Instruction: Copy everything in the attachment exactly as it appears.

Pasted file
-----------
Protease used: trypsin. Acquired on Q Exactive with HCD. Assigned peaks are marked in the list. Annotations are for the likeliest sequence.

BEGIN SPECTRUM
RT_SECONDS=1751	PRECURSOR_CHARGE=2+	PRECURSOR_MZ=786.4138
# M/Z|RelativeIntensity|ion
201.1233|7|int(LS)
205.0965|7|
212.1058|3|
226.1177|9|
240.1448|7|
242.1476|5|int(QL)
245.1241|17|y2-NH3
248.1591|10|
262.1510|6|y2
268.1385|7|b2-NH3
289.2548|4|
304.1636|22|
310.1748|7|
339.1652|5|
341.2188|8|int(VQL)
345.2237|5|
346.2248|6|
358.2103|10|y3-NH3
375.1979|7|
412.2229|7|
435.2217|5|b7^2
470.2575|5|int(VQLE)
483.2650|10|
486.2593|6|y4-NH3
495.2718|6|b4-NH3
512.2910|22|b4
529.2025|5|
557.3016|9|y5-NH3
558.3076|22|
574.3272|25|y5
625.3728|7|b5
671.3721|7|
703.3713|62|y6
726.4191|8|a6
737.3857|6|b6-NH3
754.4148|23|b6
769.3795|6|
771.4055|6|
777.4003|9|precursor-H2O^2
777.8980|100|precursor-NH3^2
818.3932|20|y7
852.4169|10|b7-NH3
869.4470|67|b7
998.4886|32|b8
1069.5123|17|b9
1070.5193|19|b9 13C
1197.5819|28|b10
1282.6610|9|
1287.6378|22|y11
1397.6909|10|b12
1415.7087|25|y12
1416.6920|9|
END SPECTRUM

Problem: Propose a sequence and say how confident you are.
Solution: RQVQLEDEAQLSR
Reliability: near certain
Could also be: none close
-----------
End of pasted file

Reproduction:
Protease used: trypsin. Acquired on Q Exactive with HCD. Assigned peaks are marked in the list. Annotations are for the likeliest sequence.

BEGIN SPECTRUM
RT_SECONDS=1751	PRECURSOR_CHARGE=2+	PRECURSOR_MZ=786.4138
# M/Z|RelativeIntensity|ion
201.1233|7|int(LS)
205.0965|7|
212.1058|3|
226.1177|9|
240.1448|7|
242.1476|5|int(QL)
245.1241|17|y2-NH3
248.1591|10|
262.1510|6|y2
268.1385|7|b2-NH3
289.2548|4|
304.1636|22|
310.1748|7|
339.1652|5|
341.2188|8|int(VQL)
345.2237|5|
346.2248|6|
358.2103|10|y3-NH3
375.1979|7|
412.2229|7|
435.2217|5|b7^2
470.2575|5|int(VQLE)
483.2650|10|
486.2593|6|y4-NH3
495.2718|6|b4-NH3
512.2910|22|b4
529.2025|5|
557.3016|9|y5-NH3
558.3076|22|
574.3272|25|y5
625.3728|7|b5
671.3721|7|
703.3713|62|y6
726.4191|8|a6
737.3857|6|b6-NH3
754.4148|23|b6
769.3795|6|
771.4055|6|
777.4003|9|precursor-H2O^2
777.8980|100|precursor-NH3^2
818.3932|20|y7
852.4169|10|b7-NH3
869.4470|67|b7
998.4886|32|b8
1069.5123|17|b9
1070.5193|19|b9 13C
1197.5819|28|b10
1282.6610|9|
1287.6378|22|y11
1397.6909|10|b12
1415.7087|25|y12
1416.6920|9|
END SPECTRUM

Problem: Propose a sequence and say how confident you are.
Solution: RQVQLEDEAQLSR
Reliability: near certain
Could also be: none close